Images have appeared online of what collectors are claiming is an unreleased Apple product called the Apple Magic Charger. Those with access to the samples are doing their best to get the devices working, but questions remain over why the project was cancelled before launch.
Somewhat reminiscent of the old (and now discontinued) Magnetic Charging Dock or the MagSafe Duo Charger, the Magic Charger features a circular magnetic charging surface that can either lie flat or pop up, making the iPhone’s screen visible while it charges. As AppleInsider points out, however, the design means the iPhone could only be attached in landscape orientation, whereas many dock charging setups allow the iPhone to sit in portrait mode, arguably a more natural position for displaying notifications.
Whether this limitation is why Apple got cold feet about the project remains unclear. All we know is that the device was developed to the point where working prototypes were created and distributed for what’s known as the DVT, or Design Validation Test, but between the DVT and the public announcement someone decided to pull the plug. The Apple Magic Charger was never released, and until now the general public had no idea it even existed.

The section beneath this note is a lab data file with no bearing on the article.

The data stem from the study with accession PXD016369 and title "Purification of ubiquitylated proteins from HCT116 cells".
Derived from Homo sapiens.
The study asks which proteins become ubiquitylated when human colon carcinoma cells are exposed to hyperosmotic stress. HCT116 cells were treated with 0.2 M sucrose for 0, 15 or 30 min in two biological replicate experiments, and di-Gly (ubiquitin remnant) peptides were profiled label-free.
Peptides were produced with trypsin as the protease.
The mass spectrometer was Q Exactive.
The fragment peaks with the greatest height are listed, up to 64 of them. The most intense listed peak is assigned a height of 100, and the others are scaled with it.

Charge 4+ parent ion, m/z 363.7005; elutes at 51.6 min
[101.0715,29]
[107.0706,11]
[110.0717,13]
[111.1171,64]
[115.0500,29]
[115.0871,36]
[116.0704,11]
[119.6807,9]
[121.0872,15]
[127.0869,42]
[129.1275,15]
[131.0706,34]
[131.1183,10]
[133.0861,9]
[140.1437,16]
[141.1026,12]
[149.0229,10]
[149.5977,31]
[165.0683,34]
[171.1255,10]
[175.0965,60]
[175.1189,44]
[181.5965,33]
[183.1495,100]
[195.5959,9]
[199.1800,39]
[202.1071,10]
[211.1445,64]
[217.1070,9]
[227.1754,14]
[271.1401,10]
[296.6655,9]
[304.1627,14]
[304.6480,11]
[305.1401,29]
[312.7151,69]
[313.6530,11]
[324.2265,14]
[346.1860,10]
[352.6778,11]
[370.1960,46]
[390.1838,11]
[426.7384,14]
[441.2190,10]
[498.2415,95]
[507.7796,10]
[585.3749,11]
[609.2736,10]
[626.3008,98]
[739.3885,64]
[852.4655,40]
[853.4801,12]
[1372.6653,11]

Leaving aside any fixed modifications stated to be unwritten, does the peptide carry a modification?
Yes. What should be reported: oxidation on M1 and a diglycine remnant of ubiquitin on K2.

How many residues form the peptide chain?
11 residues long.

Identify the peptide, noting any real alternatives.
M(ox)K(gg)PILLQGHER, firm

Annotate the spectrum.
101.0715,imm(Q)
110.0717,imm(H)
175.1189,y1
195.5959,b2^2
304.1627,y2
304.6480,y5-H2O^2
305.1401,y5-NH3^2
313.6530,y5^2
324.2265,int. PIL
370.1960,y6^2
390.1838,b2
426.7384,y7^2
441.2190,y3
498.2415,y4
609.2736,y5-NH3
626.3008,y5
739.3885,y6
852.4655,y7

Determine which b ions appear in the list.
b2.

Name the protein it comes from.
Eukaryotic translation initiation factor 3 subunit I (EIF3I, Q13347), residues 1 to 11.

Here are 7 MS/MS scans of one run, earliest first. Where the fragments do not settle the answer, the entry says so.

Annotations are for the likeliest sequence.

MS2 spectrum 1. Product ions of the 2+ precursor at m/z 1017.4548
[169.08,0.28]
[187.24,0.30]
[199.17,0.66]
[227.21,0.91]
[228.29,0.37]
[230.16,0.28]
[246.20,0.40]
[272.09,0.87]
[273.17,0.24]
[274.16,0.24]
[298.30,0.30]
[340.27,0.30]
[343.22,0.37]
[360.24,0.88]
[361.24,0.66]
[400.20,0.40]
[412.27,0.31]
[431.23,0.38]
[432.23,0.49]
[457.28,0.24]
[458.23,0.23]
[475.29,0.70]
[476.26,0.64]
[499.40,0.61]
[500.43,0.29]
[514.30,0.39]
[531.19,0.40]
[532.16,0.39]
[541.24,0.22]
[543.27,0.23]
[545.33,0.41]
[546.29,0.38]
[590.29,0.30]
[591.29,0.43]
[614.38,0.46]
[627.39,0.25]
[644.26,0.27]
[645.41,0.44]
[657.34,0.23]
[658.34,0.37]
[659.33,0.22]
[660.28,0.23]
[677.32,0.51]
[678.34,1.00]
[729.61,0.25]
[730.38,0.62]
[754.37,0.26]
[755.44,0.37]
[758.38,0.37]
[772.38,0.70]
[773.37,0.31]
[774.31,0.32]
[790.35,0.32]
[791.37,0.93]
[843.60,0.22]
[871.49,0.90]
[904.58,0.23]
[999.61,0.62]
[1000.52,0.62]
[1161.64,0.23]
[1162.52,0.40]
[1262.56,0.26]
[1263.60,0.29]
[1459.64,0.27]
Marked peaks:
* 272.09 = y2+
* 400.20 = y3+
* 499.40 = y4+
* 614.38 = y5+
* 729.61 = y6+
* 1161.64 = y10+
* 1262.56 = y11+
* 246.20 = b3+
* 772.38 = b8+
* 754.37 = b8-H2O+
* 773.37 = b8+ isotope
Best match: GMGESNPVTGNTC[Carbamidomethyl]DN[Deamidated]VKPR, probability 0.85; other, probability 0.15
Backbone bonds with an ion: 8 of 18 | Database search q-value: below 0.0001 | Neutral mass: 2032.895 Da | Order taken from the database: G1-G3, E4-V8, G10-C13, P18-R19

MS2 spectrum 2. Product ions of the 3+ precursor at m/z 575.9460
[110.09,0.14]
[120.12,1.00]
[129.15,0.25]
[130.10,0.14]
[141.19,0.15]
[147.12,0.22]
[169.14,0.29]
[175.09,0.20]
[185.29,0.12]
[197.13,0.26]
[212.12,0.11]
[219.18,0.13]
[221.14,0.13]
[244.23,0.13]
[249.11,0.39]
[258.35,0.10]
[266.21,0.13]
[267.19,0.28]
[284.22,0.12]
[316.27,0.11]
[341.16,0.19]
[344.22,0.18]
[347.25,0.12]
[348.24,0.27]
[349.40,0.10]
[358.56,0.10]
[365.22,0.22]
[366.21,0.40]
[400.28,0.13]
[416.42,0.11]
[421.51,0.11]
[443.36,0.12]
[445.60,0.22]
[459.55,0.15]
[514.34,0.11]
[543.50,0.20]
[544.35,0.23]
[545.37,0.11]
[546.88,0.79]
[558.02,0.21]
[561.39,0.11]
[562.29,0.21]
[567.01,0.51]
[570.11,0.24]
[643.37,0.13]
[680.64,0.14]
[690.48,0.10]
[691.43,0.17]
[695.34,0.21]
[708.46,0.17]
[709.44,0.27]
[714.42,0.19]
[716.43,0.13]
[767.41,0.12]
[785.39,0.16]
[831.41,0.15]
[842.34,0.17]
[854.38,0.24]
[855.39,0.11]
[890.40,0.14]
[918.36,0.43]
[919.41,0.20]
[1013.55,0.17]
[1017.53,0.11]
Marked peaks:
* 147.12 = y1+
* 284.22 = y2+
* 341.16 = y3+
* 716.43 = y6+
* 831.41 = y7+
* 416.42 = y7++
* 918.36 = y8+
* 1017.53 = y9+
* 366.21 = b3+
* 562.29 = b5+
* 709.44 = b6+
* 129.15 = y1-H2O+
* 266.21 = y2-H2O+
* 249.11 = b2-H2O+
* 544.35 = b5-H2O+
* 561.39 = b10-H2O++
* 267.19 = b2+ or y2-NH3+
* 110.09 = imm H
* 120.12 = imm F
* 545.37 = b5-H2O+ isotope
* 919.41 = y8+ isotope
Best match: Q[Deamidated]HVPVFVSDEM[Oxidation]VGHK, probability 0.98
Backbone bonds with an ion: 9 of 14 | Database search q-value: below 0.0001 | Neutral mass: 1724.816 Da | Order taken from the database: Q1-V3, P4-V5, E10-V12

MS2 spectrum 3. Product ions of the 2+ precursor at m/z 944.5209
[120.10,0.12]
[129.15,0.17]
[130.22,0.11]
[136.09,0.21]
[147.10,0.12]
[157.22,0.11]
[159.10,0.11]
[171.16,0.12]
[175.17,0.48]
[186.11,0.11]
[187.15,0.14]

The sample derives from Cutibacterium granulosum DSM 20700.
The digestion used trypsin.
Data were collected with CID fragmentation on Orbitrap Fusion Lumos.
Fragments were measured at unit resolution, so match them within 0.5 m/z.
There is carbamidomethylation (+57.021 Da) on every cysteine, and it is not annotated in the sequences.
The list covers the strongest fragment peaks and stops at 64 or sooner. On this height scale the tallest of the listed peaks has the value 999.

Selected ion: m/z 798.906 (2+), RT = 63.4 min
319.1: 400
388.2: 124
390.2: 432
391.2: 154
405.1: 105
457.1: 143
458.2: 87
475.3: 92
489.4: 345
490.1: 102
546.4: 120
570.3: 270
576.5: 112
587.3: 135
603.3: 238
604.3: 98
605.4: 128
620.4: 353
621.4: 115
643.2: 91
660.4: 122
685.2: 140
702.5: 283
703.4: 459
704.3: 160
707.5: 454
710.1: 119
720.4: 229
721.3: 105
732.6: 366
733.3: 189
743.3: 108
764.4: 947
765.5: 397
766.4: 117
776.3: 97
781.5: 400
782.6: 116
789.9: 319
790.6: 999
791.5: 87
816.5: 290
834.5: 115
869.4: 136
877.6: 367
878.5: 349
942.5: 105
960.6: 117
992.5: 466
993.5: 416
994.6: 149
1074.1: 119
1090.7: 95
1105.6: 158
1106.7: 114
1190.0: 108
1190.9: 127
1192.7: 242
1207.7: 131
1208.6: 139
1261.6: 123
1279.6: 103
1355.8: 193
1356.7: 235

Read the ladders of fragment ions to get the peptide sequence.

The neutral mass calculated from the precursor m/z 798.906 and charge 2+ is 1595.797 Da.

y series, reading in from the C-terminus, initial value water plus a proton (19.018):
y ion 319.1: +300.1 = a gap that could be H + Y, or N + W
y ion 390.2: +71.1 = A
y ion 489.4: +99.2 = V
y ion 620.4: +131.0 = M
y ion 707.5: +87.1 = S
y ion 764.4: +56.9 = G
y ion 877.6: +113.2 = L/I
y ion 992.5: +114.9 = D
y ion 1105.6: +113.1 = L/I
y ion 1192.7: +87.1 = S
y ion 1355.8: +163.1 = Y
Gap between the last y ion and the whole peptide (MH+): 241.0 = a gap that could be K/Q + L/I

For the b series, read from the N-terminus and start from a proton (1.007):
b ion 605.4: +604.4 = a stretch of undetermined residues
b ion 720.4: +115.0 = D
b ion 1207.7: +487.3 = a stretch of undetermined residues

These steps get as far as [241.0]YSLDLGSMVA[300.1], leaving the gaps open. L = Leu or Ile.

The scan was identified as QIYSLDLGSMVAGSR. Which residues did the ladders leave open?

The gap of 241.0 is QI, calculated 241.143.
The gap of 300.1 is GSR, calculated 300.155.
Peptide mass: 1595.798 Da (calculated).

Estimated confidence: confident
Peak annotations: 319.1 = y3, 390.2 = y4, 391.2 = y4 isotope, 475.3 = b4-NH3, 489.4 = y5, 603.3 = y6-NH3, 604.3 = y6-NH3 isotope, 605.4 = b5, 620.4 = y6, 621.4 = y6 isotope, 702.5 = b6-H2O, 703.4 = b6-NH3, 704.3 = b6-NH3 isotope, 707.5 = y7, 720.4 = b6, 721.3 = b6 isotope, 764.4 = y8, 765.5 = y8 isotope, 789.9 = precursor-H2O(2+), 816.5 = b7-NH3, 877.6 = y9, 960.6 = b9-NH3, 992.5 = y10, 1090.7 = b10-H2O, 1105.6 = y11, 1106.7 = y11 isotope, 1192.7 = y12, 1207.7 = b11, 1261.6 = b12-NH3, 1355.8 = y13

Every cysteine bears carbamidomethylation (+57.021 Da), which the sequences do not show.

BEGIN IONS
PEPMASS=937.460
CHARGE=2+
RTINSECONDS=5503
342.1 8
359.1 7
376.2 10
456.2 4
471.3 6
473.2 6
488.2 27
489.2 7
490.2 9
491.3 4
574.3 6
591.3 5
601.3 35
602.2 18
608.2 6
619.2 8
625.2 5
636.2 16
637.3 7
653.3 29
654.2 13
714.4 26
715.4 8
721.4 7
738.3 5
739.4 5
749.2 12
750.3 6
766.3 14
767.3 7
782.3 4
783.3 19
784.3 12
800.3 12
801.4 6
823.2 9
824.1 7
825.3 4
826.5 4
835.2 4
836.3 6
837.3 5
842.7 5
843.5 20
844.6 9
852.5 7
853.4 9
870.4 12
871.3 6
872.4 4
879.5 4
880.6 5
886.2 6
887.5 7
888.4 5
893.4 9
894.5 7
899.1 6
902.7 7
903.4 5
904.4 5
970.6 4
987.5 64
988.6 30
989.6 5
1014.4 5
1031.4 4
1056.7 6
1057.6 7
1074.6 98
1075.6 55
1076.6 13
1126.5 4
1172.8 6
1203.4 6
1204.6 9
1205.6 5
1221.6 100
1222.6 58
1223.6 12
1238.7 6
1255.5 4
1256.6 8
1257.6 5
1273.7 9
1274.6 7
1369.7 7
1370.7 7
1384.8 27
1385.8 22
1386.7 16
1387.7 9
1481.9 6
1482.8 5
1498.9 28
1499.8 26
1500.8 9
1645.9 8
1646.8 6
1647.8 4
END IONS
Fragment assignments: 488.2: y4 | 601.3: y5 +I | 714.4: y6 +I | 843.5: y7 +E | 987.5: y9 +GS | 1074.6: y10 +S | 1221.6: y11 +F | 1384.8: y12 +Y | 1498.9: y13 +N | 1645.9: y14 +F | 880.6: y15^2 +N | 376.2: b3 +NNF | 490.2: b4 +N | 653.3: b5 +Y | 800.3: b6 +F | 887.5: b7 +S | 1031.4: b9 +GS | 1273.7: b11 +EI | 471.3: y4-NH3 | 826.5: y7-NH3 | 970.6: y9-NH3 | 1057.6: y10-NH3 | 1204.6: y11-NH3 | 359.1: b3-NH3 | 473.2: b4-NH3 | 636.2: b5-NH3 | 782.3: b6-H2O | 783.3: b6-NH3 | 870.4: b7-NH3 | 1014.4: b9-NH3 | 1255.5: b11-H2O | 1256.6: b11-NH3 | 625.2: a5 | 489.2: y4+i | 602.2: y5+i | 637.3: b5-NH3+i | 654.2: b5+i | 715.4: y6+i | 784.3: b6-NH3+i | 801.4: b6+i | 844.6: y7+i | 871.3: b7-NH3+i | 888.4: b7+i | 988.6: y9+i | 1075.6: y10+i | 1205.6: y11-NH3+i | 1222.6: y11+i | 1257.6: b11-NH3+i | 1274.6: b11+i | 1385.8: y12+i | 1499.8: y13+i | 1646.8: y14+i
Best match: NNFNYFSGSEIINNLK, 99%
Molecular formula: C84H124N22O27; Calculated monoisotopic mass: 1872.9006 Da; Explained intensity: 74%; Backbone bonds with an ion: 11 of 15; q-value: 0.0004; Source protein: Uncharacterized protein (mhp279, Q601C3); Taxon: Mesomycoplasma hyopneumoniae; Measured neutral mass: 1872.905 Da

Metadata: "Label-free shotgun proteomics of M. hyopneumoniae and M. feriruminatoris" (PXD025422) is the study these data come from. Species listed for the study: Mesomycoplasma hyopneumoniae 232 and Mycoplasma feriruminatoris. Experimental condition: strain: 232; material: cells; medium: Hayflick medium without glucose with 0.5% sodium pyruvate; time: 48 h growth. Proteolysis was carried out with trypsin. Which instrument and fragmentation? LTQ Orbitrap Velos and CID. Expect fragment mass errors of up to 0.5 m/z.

It’s possible that testing uncovered a serious technical flaw–something similar to the issues believed to have stopped the AirPower project in its tracks. Apple was hurt by its experience with AirPower, which was publicly announced long before launch and thus represented a visible failure; this may be why it was more cautious with development of the Magic Charger. (Then again, it might be better to think of AirPower as the outlier, since most Apple products remain secret until they are launched.)
Assuming that the device was functional (which is what we’d ordinarily expect; after all, this isn’t anywhere near as ambitious a product as AirPower, essentially representing the standard MagSafe charger within a simple popup frame), it’s hard to see why it wouldn’t proceed to launch. It wouldn’t be expensive to manufacture, looks attractive enough, and offers a small but worthwhile upgrade on the default charging puck. Maybe Apple simply isn’t very interested in expanding its range of MagSafe accessories; we certainly feel the technology is being underused.
Whatever the reason for its premature demise, the Magic Charger is making waves online, where collectors of defunct and unreleased Apple products are fascinated by the device. The well-known Apple leaker DuanRui has got hold of one sample. Another lucky owner is a Twitter user called TheBlueMister, who has gone so far as to perform a teardown; obtained with its power cable cut, their charger remains non-functional at time of writing. We wish TheBlueMister luck and hope to see the Magic Charger in action in the future–although we’re happy that it’s not us doing the testing.